Though Kabir refused to comment on the issue of alleged land encroachment, he however appealed to the government to intervene in the management and maintenance of the cemeteries in the state, saying individual contribution alone is not enough to give the place, which is the last home of every human being, a befitting look.
The Port Harcourt cemetery, which was formerly a burial ground for the northern community in Rivers State, was taken over by the authorities of Port Harcourt City Local Government Area in 2013. Today, fees are charged to those who want to bury their dead ones in the cemetery.
According to Alhaji Musa Saidu, the South-south, South-east Coordinator of Arewa Consultative Forum, the land was formerly given to the Hausa community in the state as burial ground for their loved ones.
He said that before the property was taken over by the Port Harcourt City Local Government Area, the cemetery was maintained by the Hausa community.
“We had to acquire another land at Eleme which we are presently using as a burial ground,” he said.
Before its reacquisition by the Port Harcourt City Local Government Area, the cemetery located at the popular Aggery Road in Port Harcourt was unkempt and overtaken by weeds.
It has no fence just as part of it was converted to a football pitch where youths play football.
“The cemetery was an eyesore before it was taken over by the Port Harcourt City Local Government Council. The entire premises was overtaken by weed and children used part of it to play football. We had to clear the entire place, put parameter fence and gate to control access in and out of the premises.”
“The place is under control as we talk now, as the premises now has a gate and is secured with parameter fence,” stated a staff of the council who pleaded anonymity.
Apart from the Port Harcourt cemetery, there are two others located at Eleme and Elele. Both cemeteries are presently used by the northern community to bury their dead.
Our reporter learnt that the only cemetery owned and operated by the state government is the Port Harcourt City cemetery located at Aggery Road.
“Rivers State government does not have its own cemetery. The only cemetery owned and operated by any government agency is the Port Harcourt City cemetery. The one at Trailer park and Elele were acquired by the Hausa community and are poorly maintained because they’re managed by private individuals,” stated Boma Amadi, a resident of Port Harcourt.
Effort made to speak with the Commissioner for Housing and Urban Development did not yield any result but sources close to his office informed our reporter that a befitting cemetery for Port Harcourt is in the development agenda of the state.
At Atan, apart from the privately owned vaults run by Ebony and the military which are well treated, the Christian and Muslim vaults have been taken over by bushes though one could sight some vaults of the 60s and 70s covered with concrete slab which probably have been permanently bought by families.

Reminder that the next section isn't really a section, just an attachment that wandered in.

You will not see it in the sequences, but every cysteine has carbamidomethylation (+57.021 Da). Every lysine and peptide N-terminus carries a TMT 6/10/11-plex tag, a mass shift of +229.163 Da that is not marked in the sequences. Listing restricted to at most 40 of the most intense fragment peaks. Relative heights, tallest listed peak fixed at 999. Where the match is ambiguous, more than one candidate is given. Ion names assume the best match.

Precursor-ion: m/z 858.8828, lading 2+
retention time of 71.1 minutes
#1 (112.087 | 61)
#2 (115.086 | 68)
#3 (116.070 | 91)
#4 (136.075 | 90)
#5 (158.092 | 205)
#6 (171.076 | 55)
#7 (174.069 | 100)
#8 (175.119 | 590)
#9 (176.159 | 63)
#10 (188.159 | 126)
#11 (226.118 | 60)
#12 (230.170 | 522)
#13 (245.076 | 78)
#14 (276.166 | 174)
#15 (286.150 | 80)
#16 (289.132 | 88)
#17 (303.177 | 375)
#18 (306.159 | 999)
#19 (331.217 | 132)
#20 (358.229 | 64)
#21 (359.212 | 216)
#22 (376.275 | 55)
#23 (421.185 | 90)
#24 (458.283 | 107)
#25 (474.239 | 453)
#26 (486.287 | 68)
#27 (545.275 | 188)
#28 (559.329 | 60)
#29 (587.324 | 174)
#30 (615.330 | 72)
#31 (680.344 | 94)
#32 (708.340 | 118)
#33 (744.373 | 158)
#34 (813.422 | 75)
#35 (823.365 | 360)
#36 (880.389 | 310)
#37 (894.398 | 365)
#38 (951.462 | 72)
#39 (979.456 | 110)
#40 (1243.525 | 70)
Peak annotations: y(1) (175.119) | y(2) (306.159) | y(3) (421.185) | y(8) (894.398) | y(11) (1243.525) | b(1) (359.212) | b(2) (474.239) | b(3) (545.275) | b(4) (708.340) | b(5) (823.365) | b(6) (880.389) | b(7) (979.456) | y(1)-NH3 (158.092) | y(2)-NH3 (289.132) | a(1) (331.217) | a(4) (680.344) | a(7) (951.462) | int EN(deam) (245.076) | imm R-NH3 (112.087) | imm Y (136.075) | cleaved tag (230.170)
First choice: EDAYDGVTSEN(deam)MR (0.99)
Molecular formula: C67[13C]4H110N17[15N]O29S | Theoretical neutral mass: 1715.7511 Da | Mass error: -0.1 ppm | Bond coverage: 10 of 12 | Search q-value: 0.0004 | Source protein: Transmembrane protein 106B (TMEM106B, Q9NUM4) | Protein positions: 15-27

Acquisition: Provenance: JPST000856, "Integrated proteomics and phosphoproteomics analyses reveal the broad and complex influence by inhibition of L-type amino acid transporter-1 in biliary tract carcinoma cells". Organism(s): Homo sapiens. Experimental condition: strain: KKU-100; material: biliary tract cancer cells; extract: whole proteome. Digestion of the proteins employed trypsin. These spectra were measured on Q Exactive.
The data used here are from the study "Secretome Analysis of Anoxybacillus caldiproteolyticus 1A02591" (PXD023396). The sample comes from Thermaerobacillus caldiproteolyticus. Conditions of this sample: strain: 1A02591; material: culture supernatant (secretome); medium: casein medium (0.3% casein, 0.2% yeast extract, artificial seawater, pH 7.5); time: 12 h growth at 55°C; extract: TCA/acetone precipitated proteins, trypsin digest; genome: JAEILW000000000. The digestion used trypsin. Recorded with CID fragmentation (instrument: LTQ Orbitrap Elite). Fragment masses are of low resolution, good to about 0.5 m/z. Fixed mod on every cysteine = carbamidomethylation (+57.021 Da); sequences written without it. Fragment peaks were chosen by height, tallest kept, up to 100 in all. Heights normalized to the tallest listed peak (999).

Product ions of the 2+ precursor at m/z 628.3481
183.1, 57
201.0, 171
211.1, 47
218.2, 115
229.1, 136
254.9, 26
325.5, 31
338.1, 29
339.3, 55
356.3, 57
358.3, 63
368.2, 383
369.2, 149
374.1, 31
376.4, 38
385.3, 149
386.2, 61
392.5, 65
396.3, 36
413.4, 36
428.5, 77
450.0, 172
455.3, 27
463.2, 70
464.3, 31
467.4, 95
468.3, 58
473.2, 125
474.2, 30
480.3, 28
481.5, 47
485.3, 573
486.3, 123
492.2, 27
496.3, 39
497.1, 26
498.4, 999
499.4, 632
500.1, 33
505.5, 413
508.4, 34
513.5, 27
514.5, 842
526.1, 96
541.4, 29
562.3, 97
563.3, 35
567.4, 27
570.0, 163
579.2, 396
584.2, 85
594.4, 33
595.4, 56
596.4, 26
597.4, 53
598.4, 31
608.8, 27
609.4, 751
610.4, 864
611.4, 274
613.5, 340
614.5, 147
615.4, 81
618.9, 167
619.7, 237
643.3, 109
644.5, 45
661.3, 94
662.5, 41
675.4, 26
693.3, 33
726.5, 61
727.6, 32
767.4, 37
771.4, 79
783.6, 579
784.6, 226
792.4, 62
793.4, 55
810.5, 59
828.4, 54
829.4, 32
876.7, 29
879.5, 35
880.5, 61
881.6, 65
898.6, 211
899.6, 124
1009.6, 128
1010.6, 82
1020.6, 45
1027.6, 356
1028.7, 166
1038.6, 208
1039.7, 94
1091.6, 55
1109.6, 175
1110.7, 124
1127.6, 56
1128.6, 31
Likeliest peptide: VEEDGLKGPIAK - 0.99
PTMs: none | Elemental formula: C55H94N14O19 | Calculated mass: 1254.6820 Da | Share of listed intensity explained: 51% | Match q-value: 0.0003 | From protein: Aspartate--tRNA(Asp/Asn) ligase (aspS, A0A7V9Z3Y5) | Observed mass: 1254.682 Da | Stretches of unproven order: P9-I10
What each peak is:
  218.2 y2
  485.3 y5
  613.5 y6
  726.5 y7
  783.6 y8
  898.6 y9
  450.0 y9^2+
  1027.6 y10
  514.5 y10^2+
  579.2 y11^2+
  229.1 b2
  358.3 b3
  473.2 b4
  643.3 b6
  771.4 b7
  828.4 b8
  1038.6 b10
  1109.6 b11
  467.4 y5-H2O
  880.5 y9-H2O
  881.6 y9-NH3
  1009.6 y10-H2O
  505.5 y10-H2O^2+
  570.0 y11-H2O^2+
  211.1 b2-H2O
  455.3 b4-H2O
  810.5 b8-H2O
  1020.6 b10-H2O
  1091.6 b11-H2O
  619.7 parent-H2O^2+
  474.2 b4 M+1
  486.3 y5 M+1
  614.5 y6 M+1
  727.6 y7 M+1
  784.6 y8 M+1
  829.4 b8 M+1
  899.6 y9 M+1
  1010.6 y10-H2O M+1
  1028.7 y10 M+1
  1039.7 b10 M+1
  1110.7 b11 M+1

For 150 years, Atan cemetery has been in existence. But many people have expressed dismay over the sorry state of the cemetery which is far from being befitting.
The vaults reserved for the common man despite the fees charged leaves much to be desired. Both the Christian and Muslim sections are covered with weeds and bushes. Besides, a walk across the public sections of the cemetery presented it more like a dumping ground. It is littered with garbage, with no one to clean it and make it a befitting resting place for the dead.
There are dilapidated tombs and tombstones in addition to the overgrowth. Vaults almost overlap vaults and tombs. And at the moment, it was gathered that there are no longer spaces for corpses in the general cemetery. So, people have ceased to take their dead bodies there for burial.
“The Atan cemetery, which was in bad state, will be focused on in 2020,” says the LCDA Chairman, Kayode Omiyale.
Corroborating our reports on the bad state of the over 150-year-old cemetery, Omiyale said there are plans by his administration to improve the condition of the facility. He said a specific amount has been allocated to Atan cemetery in the 2020 budget, while noting that there are possibilities that the whole cemetery may not be cleared, but three-quarter of the place will be worked on.
“The cemetery is not generating funds at the moment to take care of the place. The major challenge we are facing at the moment is that the place is congested. There is a vacant space which belongs to the military. It was allocated to them since the inception of the place. It was during the civil war that the military used it last. We have been trying to reach out to them to release the place to us. The burials done at the cemetery at the moment are by families of those who bought the vault many years ago. Some bought two and others bought three vaults (chambers). If the military release that allocation to us, we will be able to generate funds to maintain the place.”
He also said maintenance was poor because people who have corpses in Atan refused to pay for the maintenance despite the fact that “we did an advert in the dailies calling on people who had families there to pay N10,000 for the cemetery’s maintenance.”